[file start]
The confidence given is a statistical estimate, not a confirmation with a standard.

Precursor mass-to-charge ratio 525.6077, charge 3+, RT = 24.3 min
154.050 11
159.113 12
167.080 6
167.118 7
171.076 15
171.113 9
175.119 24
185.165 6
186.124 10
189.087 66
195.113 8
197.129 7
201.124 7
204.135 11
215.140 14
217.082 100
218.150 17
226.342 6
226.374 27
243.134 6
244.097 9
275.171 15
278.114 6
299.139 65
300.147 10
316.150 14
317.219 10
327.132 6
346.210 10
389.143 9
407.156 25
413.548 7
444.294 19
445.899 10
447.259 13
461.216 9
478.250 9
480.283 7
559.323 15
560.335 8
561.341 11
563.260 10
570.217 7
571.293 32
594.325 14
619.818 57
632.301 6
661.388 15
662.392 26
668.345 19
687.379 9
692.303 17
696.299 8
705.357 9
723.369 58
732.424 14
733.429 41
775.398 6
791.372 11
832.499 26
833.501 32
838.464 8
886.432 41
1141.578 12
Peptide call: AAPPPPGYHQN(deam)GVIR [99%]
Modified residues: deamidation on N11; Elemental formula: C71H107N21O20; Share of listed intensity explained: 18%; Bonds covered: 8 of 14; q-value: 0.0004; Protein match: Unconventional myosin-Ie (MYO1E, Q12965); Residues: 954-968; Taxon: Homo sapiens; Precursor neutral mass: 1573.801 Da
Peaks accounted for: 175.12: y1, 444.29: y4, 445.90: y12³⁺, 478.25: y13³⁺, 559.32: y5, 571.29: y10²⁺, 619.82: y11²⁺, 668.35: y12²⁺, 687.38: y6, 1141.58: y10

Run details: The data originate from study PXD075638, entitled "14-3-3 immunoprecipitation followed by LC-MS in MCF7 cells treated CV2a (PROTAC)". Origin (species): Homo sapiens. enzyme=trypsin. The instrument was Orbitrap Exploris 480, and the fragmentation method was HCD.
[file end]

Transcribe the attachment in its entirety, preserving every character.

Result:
The confidence given is a statistical estimate, not a confirmation with a standard.

Precursor mass-to-charge ratio 525.6077, charge 3+, RT = 24.3 min
154.050 11
159.113 12
167.080 6
167.118 7
171.076 15
171.113 9
175.119 24
185.165 6
186.124 10
189.087 66
195.113 8
197.129 7
201.124 7
204.135 11
215.140 14
217.082 100
218.150 17
226.342 6
226.374 27
243.134 6
244.097 9
275.171 15
278.114 6
299.139 65
300.147 10
316.150 14
317.219 10
327.132 6
346.210 10
389.143 9
407.156 25
413.548 7
444.294 19
445.899 10
447.259 13
461.216 9
478.250 9
480.283 7
559.323 15
560.335 8
561.341 11
563.260 10
570.217 7
571.293 32
594.325 14
619.818 57
632.301 6
661.388 15
662.392 26
668.345 19
687.379 9
692.303 17
696.299 8
705.357 9
723.369 58
732.424 14
733.429 41
775.398 6
791.372 11
832.499 26
833.501 32
838.464 8
886.432 41
1141.578 12
Peptide call: AAPPPPGYHQN(deam)GVIR [99%]
Modified residues: deamidation on N11; Elemental formula: C71H107N21O20; Share of listed intensity explained: 18%; Bonds covered: 8 of 14; q-value: 0.0004; Protein match: Unconventional myosin-Ie (MYO1E, Q12965); Residues: 954-968; Taxon: Homo sapiens; Precursor neutral mass: 1573.801 Da
Peaks accounted for: 175.12: y1, 444.29: y4, 445.90: y12³⁺, 478.25: y13³⁺, 559.32: y5, 571.29: y10²⁺, 619.82: y11²⁺, 668.35: y12²⁺, 687.38: y6, 1141.58: y10

Run details: The data originate from study PXD075638, entitled "14-3-3 immunoprecipitation followed by LC-MS in MCF7 cells treated CV2a (PROTAC)". Origin (species): Homo sapiens. enzyme=trypsin. The instrument was Orbitrap Exploris 480, and the fragmentation method was HCD.